I decided to start my foray into CS5.5 with Contribute, mostly because I feel guilty I have not updated my blog recently and that is the app that I use the most. (In Contribute, why is Check Spelling… under the Format menu rather than the Edit menu where you would expect to find it? That may be one of the few things Microsoft did right. Or maybe you and Apple could work something out to get realtime spelling correction?)
One of the first things to know is that Contribute 5 and Contribute 5.1 on the same machine do not play well together. The 5.1 version works just fine; CS5 not so well. CS4 and CS5.1 play well together. Why does this matter? I keep multiple version of CS on my machine at the same time. I usually keep two: current and previous. That way if the current one has a problem I may be able to rescue it with the previous one. I may end up with CS4 / CS5.5 rather than CS5 / CS5.5. This may be like Acrobat in that it touches so many things it would get confused if you tried to put two (2) different versions on the same machine. Not a big deal but worth noting. Also worth noting is that Dreamweaver 5 and 5.5 may share this oddity. You’ll probably have to test each one to find out if you favorite apps play well or not on your machine.
Back to Contribute. The main UI hasn’t changed. Left side still has the pages/drafts console and the “How do I…” help pane. Double click on the dividing line between the pages and the text area and the panels collapse into tabs just like they do in Illustrator and Photoshop. Press the tiny ddouble triangles above the panels for the same effect. You can also reorder the two tabs just by grabbing the top of one and moving it where you want it. “Undock” a panel just by grabbing it and pulling it away from the left side to any place on the screen. Not sure why you would do this but it’s your setup so have at it.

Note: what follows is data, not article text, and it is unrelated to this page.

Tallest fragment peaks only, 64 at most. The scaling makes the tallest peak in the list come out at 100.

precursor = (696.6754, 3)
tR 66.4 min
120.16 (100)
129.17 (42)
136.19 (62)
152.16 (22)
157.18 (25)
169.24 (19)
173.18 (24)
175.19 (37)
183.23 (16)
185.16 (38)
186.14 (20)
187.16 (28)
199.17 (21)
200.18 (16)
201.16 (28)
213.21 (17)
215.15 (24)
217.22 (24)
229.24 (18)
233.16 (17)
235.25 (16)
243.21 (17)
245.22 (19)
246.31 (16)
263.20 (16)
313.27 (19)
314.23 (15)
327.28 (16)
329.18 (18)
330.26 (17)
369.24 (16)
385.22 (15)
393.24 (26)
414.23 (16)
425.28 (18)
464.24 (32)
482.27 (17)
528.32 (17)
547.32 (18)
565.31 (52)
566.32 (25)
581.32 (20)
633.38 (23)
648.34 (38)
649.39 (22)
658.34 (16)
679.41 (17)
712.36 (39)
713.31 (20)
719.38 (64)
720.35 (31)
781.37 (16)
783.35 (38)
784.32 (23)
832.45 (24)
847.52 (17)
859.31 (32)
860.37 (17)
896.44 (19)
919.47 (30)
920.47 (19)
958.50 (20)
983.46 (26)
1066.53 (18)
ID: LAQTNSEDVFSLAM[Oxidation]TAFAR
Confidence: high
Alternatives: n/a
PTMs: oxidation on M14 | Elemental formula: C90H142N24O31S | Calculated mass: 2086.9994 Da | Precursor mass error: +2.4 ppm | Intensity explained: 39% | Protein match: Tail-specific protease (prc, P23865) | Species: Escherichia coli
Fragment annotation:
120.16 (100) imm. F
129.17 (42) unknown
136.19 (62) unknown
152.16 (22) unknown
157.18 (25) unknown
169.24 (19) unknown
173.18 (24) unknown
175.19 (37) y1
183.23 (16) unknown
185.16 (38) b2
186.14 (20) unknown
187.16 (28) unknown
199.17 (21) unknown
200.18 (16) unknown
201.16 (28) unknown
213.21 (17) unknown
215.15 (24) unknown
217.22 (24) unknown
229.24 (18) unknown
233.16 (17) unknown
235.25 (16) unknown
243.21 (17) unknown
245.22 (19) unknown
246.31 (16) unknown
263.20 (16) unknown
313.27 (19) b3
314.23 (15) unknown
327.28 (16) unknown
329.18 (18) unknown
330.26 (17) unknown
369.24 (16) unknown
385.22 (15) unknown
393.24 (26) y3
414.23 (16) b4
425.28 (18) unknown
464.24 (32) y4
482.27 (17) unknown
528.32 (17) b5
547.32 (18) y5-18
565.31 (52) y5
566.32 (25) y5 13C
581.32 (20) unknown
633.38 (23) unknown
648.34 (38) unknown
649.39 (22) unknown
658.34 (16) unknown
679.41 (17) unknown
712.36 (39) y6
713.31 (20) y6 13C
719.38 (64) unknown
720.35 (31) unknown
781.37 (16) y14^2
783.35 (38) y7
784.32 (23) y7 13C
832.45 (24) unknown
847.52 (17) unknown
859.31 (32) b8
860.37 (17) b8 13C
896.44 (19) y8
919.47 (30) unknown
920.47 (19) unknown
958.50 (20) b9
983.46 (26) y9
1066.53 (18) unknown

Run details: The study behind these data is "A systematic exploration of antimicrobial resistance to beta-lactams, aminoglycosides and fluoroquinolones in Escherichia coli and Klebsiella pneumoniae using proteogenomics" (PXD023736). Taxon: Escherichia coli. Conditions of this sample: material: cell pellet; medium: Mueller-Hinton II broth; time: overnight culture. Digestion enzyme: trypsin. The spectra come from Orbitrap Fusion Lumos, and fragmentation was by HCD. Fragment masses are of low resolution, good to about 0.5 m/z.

A quick look at the menus doesn’t show anything that jumped out at me as being new but I don’t have CS5 on a machine to compare it to so check your favorites to see if you got anything new.
The biggest change seems to be in the post space. In CS5, you wrote your post “in” your blog. That meant you saw you blog’s header and sidebar and the you had a window frame to write your post in. In Contribute 5.1, you don’t see all that when you go to write your actual post; you just see this nearly full-screen box. Does it matter? Well, no and yes. No, it doesn’t matter if all you are doing is writing a piece and putting in a few graphics. That doesn’t matter so much. Yes if you wanted a better view of how your text would interact with graphics (see beside or above or where ever). The root problem with all of this is the browser you reader is going to view this in. Unless you “own” the presentation space, that is how wide the blog body is irrespective of how big the window is (think three (3) column fixed) you text and image are going to float to the size of the window. Without the top and right side (or left or both depending on how you set you blog up) you don’t really know how things will flow out. I prefer to give my viewers as much freedom to resize the browser to view my comment. Some choose to own the browser. Most photographers choose to own the whole screen. Matter of taste I guess.
Guess that covers the things I have found in Contribute. I’ll let you know if I see any more.